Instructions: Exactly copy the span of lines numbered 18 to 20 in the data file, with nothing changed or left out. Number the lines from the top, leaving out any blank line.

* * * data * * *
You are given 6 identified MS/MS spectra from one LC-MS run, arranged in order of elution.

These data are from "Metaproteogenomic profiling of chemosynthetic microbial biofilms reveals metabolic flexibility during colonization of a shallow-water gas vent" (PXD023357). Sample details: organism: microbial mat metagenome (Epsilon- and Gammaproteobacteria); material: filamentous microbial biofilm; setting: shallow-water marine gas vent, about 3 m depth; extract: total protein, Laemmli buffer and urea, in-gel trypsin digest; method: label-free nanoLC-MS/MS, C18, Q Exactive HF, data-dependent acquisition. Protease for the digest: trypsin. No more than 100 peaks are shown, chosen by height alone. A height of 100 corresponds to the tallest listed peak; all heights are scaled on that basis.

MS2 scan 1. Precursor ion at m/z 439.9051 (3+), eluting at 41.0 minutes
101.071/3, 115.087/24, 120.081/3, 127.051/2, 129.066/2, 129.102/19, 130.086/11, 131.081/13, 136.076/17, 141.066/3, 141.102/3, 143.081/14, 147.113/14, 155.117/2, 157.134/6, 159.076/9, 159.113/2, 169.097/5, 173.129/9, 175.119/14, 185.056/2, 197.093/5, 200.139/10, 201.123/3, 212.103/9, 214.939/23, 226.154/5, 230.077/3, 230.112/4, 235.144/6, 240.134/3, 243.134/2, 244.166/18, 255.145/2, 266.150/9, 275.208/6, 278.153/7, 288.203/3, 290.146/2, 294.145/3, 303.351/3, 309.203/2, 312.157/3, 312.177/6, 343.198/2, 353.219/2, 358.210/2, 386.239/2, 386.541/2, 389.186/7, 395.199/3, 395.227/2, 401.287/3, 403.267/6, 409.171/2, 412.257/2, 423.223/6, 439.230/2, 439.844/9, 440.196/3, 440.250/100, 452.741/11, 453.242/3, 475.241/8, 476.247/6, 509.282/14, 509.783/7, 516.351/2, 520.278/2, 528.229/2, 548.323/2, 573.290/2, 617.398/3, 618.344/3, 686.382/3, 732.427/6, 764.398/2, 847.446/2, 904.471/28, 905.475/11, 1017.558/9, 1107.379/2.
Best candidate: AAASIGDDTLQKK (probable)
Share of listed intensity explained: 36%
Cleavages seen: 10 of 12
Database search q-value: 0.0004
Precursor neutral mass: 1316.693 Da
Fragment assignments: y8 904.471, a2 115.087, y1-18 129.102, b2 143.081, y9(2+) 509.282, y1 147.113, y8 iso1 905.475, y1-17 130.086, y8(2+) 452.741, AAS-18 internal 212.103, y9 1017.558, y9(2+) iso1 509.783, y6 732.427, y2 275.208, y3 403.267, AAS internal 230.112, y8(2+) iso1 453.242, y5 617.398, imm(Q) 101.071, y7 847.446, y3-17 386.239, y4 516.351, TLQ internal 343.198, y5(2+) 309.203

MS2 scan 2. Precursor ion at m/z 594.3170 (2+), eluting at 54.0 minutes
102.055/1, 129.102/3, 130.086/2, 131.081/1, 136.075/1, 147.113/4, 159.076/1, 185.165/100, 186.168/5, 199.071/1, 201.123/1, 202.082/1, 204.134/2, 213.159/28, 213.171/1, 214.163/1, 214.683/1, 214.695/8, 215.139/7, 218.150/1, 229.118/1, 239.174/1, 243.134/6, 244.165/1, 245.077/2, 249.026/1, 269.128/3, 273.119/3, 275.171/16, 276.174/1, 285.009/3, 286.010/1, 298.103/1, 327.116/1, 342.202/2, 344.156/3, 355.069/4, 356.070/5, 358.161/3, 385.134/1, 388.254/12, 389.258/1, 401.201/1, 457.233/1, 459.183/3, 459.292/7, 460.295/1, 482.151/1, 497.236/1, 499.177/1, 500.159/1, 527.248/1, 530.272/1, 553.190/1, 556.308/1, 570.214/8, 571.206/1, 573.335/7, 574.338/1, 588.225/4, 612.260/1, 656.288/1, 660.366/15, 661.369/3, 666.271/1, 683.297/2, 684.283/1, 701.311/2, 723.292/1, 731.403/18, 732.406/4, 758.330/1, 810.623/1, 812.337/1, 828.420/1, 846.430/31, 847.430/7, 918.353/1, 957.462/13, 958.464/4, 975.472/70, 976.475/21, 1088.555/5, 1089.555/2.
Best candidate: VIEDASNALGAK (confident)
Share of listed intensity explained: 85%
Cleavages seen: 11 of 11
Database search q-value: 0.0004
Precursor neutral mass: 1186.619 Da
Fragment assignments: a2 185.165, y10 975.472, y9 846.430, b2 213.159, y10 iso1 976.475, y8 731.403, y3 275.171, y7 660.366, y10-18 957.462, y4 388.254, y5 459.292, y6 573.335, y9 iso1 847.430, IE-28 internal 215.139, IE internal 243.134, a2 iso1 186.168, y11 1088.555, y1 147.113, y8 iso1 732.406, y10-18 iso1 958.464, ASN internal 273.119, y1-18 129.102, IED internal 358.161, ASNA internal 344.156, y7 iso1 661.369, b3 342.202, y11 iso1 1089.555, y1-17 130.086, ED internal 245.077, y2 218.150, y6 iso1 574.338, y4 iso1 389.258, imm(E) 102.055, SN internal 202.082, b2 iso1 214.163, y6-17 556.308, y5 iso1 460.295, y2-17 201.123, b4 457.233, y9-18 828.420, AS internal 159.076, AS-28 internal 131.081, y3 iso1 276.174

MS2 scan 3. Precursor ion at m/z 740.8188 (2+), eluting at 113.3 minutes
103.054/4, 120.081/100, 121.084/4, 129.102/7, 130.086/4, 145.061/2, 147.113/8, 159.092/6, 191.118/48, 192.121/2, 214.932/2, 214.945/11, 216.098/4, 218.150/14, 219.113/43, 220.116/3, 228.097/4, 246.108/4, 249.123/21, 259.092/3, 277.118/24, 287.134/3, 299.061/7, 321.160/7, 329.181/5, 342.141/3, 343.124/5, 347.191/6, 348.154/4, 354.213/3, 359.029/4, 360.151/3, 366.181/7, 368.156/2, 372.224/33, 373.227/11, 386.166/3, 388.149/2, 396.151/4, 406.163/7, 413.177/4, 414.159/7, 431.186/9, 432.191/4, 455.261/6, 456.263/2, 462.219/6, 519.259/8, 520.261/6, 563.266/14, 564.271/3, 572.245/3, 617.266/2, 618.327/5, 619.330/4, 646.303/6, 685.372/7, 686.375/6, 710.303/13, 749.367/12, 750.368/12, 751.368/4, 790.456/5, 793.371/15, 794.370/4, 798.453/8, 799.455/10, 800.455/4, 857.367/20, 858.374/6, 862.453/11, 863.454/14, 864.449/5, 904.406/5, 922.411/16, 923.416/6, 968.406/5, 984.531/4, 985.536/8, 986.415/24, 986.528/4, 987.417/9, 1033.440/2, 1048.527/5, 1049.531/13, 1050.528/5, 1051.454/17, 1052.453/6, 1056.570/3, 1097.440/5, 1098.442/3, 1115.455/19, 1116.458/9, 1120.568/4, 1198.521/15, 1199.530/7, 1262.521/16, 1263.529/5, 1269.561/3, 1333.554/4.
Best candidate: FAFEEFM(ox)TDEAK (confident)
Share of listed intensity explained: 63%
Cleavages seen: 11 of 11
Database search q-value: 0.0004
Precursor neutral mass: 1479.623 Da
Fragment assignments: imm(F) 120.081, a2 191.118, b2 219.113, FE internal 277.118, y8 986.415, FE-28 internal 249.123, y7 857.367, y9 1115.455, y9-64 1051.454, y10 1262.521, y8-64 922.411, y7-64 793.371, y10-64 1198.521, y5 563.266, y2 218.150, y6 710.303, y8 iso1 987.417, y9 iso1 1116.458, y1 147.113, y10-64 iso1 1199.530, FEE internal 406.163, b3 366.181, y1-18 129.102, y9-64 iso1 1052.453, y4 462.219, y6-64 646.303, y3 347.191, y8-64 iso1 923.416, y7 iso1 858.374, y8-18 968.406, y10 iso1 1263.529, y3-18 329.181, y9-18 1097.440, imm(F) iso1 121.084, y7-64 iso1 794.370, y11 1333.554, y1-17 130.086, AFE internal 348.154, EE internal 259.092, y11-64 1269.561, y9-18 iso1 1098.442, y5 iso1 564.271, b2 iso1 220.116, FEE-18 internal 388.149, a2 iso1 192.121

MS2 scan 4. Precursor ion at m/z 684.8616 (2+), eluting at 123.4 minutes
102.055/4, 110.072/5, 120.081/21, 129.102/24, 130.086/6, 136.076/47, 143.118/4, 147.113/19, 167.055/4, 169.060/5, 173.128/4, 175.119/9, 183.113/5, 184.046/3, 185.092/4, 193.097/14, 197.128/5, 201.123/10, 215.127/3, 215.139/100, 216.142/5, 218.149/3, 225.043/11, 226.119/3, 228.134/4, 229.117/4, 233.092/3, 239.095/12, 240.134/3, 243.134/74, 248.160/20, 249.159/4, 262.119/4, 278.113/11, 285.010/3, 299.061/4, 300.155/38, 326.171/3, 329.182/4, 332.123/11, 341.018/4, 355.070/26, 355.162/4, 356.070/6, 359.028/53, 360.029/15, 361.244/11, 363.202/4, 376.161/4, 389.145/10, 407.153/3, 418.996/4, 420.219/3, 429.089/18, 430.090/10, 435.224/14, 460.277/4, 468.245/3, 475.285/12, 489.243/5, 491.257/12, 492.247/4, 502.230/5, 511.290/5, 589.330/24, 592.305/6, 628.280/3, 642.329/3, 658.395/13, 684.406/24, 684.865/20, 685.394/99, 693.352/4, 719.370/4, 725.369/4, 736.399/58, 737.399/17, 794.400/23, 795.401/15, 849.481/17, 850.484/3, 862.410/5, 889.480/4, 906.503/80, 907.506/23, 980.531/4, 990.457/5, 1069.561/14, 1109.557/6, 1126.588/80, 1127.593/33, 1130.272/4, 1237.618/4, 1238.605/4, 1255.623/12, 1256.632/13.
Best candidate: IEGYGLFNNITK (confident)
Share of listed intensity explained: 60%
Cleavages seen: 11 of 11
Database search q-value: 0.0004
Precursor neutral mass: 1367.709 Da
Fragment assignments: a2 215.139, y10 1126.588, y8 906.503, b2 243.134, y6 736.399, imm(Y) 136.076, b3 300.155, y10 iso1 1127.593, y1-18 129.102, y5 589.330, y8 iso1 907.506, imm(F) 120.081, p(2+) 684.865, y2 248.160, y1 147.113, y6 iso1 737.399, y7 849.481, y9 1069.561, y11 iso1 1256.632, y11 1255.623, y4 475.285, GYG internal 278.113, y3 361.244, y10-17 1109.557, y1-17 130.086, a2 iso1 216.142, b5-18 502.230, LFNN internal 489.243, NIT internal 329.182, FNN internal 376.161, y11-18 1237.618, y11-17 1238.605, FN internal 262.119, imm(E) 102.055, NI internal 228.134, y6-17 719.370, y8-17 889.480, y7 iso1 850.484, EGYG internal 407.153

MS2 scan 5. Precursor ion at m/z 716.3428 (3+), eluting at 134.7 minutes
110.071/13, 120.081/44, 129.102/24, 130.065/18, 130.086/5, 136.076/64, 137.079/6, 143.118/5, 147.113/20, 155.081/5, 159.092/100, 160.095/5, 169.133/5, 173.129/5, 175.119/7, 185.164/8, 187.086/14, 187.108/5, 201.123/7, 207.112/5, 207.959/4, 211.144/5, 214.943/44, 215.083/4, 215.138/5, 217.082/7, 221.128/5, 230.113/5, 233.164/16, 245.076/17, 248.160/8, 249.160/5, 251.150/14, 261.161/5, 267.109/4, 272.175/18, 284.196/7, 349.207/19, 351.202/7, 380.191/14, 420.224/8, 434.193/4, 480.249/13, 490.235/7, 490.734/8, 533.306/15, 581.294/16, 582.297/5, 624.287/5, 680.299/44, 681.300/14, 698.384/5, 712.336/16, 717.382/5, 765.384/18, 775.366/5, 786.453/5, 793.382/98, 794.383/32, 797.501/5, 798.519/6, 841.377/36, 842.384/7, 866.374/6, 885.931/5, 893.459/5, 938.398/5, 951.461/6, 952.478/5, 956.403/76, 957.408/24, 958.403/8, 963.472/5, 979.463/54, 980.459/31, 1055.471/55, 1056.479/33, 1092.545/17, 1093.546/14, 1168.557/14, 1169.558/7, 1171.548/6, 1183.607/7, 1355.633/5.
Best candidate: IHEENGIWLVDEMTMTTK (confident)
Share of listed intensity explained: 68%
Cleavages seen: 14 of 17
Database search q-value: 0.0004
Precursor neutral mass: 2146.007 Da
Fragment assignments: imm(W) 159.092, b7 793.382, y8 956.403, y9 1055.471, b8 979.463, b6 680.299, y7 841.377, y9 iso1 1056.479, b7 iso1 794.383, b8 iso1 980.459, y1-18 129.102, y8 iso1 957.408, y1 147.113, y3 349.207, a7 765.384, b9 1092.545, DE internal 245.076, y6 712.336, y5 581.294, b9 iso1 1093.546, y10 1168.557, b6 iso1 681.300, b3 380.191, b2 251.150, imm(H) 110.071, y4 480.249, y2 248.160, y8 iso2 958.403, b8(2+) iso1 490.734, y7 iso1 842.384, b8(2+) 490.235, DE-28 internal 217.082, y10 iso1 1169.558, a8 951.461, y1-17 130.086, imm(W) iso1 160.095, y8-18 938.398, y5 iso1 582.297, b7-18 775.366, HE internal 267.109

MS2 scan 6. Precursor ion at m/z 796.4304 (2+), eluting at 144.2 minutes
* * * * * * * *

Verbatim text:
Fragment assignments: a2 185.165, y10 975.472, y9 846.430, b2 213.159, y10 iso1 976.475, y8 731.403, y3 275.171, y7 660.366, y10-18 957.462, y4 388.254, y5 459.292, y6 573.335, y9 iso1 847.430, IE-28 internal 215.139, IE internal 243.134, a2 iso1 186.168, y11 1088.555, y1 147.113, y8 iso1 732.406, y10-18 iso1 958.464, ASN internal 273.119, y1-18 129.102, IED internal 358.161, ASNA internal 344.156, y7 iso1 661.369, b3 342.202, y11 iso1 1089.555, y1-17 130.086, ED internal 245.077, y2 218.150, y6 iso1 574.338, y4 iso1 389.258, imm(E) 102.055, SN internal 202.082, b2 iso1 214.163, y6-17 556.308, y5 iso1 460.295, y2-17 201.123, b4 457.233, y9-18 828.420, AS internal 159.076, AS-28 internal 131.081, y3 iso1 276.174

MS2 scan 3. Precursor ion at m/z 740.8188 (2+), eluting at 113.3 minutes
103.054/4, 120.081/100, 121.084/4, 129.102/7, 130.086/4, 145.061/2, 147.113/8, 159.092/6, 191.118/48, 192.121/2, 214.932/2, 214.945/11, 216.098/4, 218.150/14, 219.113/43, 220.116/3, 228.097/4, 246.108/4, 249.123/21, 259.092/3, 277.118/24, 287.134/3, 299.061/7, 321.160/7, 329.181/5, 342.141/3, 343.124/5, 347.191/6, 348.154/4, 354.213/3, 359.029/4, 360.151/3, 366.181/7, 368.156/2, 372.224/33, 373.227/11, 386.166/3, 388.149/2, 396.151/4, 406.163/7, 413.177/4, 414.159/7, 431.186/9, 432.191/4, 455.261/6, 456.263/2, 462.219/6, 519.259/8, 520.261/6, 563.266/14, 564.271/3, 572.245/3, 617.266/2, 618.327/5, 619.330/4, 646.303/6, 685.372/7, 686.375/6, 710.303/13, 749.367/12, 750.368/12, 751.368/4, 790.456/5, 793.371/15, 794.370/4, 798.453/8, 799.455/10, 800.455/4, 857.367/20, 858.374/6, 862.453/11, 863.454/14, 864.449/5, 904.406/5, 922.411/16, 923.416/6, 968.406/5, 984.531/4, 985.536/8, 986.415/24, 986.528/4, 987.417/9, 1033.440/2, 1048.527/5, 1049.531/13, 1050.528/5, 1051.454/17, 1052.453/6, 1056.570/3, 1097.440/5, 1098.442/3, 1115.455/19, 1116.458/9, 1120.568/4, 1198.521/15, 1199.530/7, 1262.521/16, 1263.529/5, 1269.561/3, 1333.554/4.